Papillons are small, beautiful looking dogs that were bred as companions for noblewomen hundreds of years ago. Today, the friendly and upbeat Pap is a popular family companion. And don’t let their cuteness fool you, they’re actually very athletic, robust little dogs!
And thankfully, they don’t shed much at all.
Papillons have long, silky, flowing coats that shed very little. And they’re not very difficult to groom either, so maintaining their coat and keeping your home free from dog hair is a matter of brushing once or twice a week with a slicker brush or metal comb.
Let’s take a closer look at how much Paps shed and what it takes to keep their coat in good shape, so you know what to expect if you decide to adopt.
Papillon Shedding – What to Expect
Papillons are a low shedding breed.
You will notice some hair dropping out throughout the year, but nothing too extreme. Overall it isn’t very noticeable and is very manageable.
They shed about the same as dogs like the Maltese and Shih Tzu. But not quite as much as the Pomeranian, which is another popular toy breed. And, unlike Pomeranians, Papillons have a single coat. Meaning, they only have one layer of hair instead of two (an outer coat and undercoat).
Double coated dogs tend to shed their undercoat once or twice per year quite heavily, so the fact that Papillons lack an undercoat means they don’t shed as heavily during seasons like spring and fall.
It does depend on the individual Pap, and you may notice some increase in shedding during spring, but the molting they do is normally more evenly spread throughout the year.
Another factor that can cause your Pap to shed more heavily than normal is their diet. It’s worth ensuring you are feeding your dog an optimal diet and one that encourages a strong, healthy coat. As this can make a difference as to how much molting they do.
There’s no such thing as a dog food that completely eliminates shedding, but good quality dog food can make a difference.
Other factors such as stress, fleas and flea related allergies can also have an impact on shedding. So, while a bit of molting is normal, speak with your veterinarian if you have any concerns.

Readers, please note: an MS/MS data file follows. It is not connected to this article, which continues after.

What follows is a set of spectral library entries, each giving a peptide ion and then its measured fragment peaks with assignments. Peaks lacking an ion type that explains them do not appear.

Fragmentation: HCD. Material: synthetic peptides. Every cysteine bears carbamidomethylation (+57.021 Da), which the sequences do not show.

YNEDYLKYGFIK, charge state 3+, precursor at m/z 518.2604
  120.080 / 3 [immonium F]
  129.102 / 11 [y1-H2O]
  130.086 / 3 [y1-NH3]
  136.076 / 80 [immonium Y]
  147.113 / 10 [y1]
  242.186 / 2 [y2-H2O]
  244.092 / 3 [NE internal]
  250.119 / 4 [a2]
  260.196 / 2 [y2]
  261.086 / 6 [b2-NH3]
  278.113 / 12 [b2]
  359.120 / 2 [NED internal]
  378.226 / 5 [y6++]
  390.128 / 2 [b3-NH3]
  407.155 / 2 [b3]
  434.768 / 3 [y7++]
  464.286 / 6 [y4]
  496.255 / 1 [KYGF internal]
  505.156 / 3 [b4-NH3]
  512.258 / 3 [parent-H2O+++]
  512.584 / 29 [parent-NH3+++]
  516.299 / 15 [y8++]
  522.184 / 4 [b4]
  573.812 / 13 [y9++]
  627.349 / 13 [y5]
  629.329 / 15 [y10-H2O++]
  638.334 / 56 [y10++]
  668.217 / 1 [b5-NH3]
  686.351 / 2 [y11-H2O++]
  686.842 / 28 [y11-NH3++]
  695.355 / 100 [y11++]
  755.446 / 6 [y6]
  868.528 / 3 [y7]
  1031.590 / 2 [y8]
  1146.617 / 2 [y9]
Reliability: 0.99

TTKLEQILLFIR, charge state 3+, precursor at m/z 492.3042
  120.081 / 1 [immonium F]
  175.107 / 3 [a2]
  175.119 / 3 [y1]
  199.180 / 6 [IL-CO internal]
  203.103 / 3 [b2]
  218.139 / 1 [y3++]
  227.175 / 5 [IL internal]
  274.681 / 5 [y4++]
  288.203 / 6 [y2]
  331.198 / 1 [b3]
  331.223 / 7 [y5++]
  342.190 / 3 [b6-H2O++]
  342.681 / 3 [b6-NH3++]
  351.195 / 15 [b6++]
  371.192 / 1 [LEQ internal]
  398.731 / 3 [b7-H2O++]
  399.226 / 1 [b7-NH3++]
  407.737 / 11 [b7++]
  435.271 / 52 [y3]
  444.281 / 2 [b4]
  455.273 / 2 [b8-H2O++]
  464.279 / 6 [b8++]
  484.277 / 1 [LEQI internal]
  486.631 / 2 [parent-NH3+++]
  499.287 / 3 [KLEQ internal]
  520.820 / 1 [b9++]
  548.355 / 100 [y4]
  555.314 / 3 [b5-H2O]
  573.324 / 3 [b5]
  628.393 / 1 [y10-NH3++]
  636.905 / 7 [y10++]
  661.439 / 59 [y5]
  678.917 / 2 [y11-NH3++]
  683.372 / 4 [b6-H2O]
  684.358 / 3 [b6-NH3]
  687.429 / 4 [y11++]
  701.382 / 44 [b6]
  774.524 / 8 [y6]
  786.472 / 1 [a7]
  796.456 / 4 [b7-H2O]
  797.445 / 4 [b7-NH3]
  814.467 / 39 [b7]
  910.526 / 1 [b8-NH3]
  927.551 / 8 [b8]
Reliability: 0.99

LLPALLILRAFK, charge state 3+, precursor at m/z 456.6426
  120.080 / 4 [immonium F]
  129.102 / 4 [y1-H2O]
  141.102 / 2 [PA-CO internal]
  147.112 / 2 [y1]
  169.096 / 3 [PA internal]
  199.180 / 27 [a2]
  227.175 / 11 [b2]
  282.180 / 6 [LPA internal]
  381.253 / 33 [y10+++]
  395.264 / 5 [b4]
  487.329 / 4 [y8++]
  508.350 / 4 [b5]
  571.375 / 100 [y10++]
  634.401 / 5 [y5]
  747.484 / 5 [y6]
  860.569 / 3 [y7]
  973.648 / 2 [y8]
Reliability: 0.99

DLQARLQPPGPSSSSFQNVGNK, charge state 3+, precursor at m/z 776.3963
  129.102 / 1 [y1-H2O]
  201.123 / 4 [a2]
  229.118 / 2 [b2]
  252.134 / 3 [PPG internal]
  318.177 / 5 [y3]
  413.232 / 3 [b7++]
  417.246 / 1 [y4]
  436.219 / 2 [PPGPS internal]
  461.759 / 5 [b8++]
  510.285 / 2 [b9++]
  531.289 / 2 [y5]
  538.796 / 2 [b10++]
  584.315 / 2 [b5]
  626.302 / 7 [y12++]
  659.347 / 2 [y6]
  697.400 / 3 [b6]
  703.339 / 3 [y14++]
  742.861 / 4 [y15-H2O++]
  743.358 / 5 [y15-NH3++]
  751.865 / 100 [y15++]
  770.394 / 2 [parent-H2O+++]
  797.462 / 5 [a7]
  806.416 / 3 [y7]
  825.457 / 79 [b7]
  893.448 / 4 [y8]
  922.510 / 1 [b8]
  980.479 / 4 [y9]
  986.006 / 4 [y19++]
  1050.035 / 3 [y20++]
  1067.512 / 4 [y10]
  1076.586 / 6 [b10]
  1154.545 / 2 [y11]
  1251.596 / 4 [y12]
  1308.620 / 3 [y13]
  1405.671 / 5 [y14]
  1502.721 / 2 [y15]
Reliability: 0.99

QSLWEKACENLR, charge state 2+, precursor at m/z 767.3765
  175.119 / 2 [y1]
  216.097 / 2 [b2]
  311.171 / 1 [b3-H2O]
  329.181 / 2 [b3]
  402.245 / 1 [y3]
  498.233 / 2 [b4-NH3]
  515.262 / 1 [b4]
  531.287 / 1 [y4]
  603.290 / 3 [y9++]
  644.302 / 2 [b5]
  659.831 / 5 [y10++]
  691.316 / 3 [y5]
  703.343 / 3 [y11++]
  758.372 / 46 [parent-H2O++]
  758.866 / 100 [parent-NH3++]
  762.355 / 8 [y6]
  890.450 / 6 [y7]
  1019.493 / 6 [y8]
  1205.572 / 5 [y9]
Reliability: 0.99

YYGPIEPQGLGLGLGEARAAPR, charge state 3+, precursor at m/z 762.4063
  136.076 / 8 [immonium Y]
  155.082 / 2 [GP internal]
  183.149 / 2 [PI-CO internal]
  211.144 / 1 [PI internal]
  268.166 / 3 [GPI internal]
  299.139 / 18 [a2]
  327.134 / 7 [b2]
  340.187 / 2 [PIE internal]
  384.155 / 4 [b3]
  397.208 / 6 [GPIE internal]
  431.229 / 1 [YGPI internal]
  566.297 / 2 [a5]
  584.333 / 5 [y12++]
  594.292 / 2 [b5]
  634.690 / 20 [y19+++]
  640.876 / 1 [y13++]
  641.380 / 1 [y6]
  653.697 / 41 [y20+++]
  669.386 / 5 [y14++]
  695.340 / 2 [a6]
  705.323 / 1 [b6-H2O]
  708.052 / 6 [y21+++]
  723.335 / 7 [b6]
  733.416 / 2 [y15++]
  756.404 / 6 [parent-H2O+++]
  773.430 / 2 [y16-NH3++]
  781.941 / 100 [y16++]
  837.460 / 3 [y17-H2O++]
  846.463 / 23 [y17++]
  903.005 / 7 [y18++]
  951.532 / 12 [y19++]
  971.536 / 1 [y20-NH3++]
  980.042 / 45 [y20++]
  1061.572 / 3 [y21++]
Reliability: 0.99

Grooming Your Papillon
Grooming a Papillon isn’t as difficult as it looks.
Normally, long-haired dogs are high maintenance when it comes to grooming, but this isn’t the case with a Pap.
For the most part, the occasional bath and brushing once or twice per week is enough to maintain their coat and remove any dead hairs from their coat.
What sort of brush is best for a Pap?
As with any dog, what brush is best depends on what type of coat they have. The type of brush you would use on a longer coated dog is different from the one you’d use on a smooth coated dog for example. So it depends on the dog.
Papillons have an abundant single coat made up of fine, silky, flowing hair that is shorter and flatter lying in some areas, like the back and sides. And longer and more profuse in other areas, such as the chest and ears.
As a side note, the way the hair flows around their ears is actually a distinct feature of this breed. Front on, they have a butterfly-like appearance given the shape and length of the hair around their ears. And, according to Wikipedia, this is what led to their name, Papillon, which means butterfly in French where they originate.
Anyways, given the longer hair, and the fact that they don’t have an undercoat, a slicker brush or metal comb is ideal. A slicker brush is made up of fine wire bristles with protective plastic tips on the ends and helps to remove any tangles, knots and mats she may have accumulated, as well as remove any dead hairs.
And because they are single-coated, and don’t shed much, you don’t really need a deshedding tool or anything too heavy. A slicker or comb work just fine.
Brushing isn’t just a good way to remove mats and old, dead hairs from their coat. It also helps to distribute their skin oils which promotes healthier hair growth. So it’s well worth doing a few times per week.
Besides brushing, Paps only need the occasional bath, like every few months or so, especially since they’re not a particularly smelly dog.
And when you do bathe her, be sure to use a good quality dog shampoo. Using low quality shampoos or those that are designed for humans can dry out their coat. And in turn, lead to skin dryness and irritation, which can actually increase shedding.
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Papillons are small, single-coated dogs that don’t shed much. And overall, they’re pretty easy to groom. The occasion bath and weekly brush is normally enough to maintain their coat and keep your home fur-free.
So they’re ideal if you’re looking for a low shedding, easy-to-groom dog.
However, they are not considered to be a “hypoallergenic dog breed” by the American Kennel Club. Which means, while there are far worse dogs an allergy sufferer could choose, dogs like the Poodle or Italian Greyhound may be more suitable in this respect.
Read next: Dog Shedding FAQ (Helpful Guide)